Hong Kong Law
June 2013
Hong Kong Stock Exchange Publishes Listing Decision on whether Deteriorating Financial Performance After Track Record Period and Other Factors Rendered Applicant Unsuitable for Listing

Hong Kong Stock Exchange Publishes Listing Decision On Whether Deteriorating Financial Performance After Track Record Period And Other Factors Rendered Applicant Unsuitable For Listing

Introduction

In May 2013, the Stock Exchange of Hong Kong (the Exchange) published a listing decision (HKEx-LD73-2013) (the Listing Decision) regarding whether a Main Board listing applicant’s non-compliance, uncertainties over its principal retail stores and deteriorating financial performance after the track record period rendered it unsuitable for listing on the Exchange.

The Exchange determined that the cumulative effect of the uncertainties would impact on the applicant’s future performance and that this could not be adequately addressed by disclosure in the prospectus. It therefore rejected the application to list. This seems to be a shift away from the Exchange’s professed disclosure-based approach towards a more merit-based approach.

The Listing Decision [archived copy] is available on the Exchange’s website.

Facts

The listing applicant was a retailer and had three principal retail stores (Stores A, B and C), all of which were leased properties. The three stores accounted for approximately 80% of the listing applicant’s revenue during the track record period.

The applicant’s prospectus included financial results for Years 1 to 3 and a stub period of five months in Year 4 which met the profit test requirement under Rule 8.05(1)(a).

Non-compliance and Uncertainty over Store A

Store A contributed over 30% of the listing applicant’s revenue during the track record period. The use of five out of six floors in Store A was not the use permitted under the occupation permit of the building and there were also unauthorized building works in Store A (the Breach). The applicant had been operating Store A for over 30 years and leased the premises at below the market rate for shops. The applicant surrendered three out of five floors in Store A to the landlord after the Track Record Period, since the Breach in relation to these floors was a material breach under the relevant building laws. The Directors estimated that Store A’s annual revenue would reduce by 10% as a result.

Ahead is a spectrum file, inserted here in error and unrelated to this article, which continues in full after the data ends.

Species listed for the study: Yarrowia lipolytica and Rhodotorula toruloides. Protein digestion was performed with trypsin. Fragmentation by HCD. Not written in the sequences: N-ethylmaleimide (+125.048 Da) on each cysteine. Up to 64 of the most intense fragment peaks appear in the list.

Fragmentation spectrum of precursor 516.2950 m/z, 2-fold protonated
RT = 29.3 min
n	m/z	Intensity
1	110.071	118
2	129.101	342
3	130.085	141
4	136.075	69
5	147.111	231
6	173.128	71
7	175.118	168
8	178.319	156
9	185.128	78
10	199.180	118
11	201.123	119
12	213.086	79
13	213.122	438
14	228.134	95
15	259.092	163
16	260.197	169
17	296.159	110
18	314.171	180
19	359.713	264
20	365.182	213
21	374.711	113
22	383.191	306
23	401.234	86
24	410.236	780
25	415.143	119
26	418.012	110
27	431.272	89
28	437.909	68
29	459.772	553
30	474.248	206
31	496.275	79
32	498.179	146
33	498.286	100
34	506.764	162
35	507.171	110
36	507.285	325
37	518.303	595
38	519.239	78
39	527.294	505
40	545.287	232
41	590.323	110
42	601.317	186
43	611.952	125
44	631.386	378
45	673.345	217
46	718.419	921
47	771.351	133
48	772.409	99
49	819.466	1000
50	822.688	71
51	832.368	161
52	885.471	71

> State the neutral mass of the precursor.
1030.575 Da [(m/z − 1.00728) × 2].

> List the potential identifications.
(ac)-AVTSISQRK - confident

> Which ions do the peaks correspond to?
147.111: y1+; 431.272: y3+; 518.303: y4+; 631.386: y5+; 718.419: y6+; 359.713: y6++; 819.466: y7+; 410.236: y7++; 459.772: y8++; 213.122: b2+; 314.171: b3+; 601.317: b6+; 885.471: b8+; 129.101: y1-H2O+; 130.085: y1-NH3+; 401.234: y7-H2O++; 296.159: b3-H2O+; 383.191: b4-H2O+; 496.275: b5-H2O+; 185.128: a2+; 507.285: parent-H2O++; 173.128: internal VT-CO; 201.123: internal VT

The applicant submitted an alteration work proposal (the Proposal) to the relevant authority to rectify the unauthorized building works on the remaining floors in Store A after the Track Record Period. The proposed alternation work would commence in the first half of Year 5 and would take six months to complete if the relevant authorities approved the Proposal. During this period, Store A’s sales were expected to reduce by 50%. Otherwise, it would need to move to another location. The renovation of the new retail store was expected to take approximately four months, and revenue to be derived from the new retail store was expected to reduce by 20% as compared to Store A during its first three months of operation.

Deteriorating Financial Performance

The applicant’s financial performance deteriorated significantly subsequent to Year 3. The Directors attributed the decline to general economic slowdown, the closure of another two retail stores during the period and listing expenses, and considered the impact of these factors to be short term or one-off. The revenue and net profit (excluding the effect of listing expenses) in Year 4 were expected to decrease by over 10% and over 30%, respectively compared with Year 3.

Stores B and C

The leases of Stores B and C were due to expire in the first half of Year 5. The applicant had only secured a lease renewal of Store B but had yet to commence negotiation with the landlord of Store C on renewal. Store C’s rental was expected to increase by 10% to 20% upon lease renewal.

Applicable Listing Rules

Rule 2.03 states that the Listing Rules are designed to ensure that investors have and can maintain confidence in the market and in particular that, applicants are suitable for listing.

Rule 2.04 states that the Listing Rules are not exhaustive and that the Exchange may impose additional requirements or make listing subject to special conditions whenever it considers it appropriate.

Rule 2.06 states that suitability for listing depends on many factors. Applicants for listing should appreciate that compliance with the Listing Rules may not itself ensure an applicant’s suitability for listing. The Exchange has the discretion to accept or reject applications and in reaching its decision will pay particular regard to the general principles outlined in Rule 2.03.

Rule 8.04 states that both the issuer and its business must, in the opinion of the Exchange, be suitable for listing.

Decision

The Exchange concluded that the cumulative effect of the incidents of non-compliance, the substantial decline in results during the first five months of Year 4, uncertainties over the physical condition of Store A and the lease renewal of Store C would impact the applicant’s future performance. As the Exchange considered that these concerns could not be appropriately addressed by way of disclosure, it rejected the application.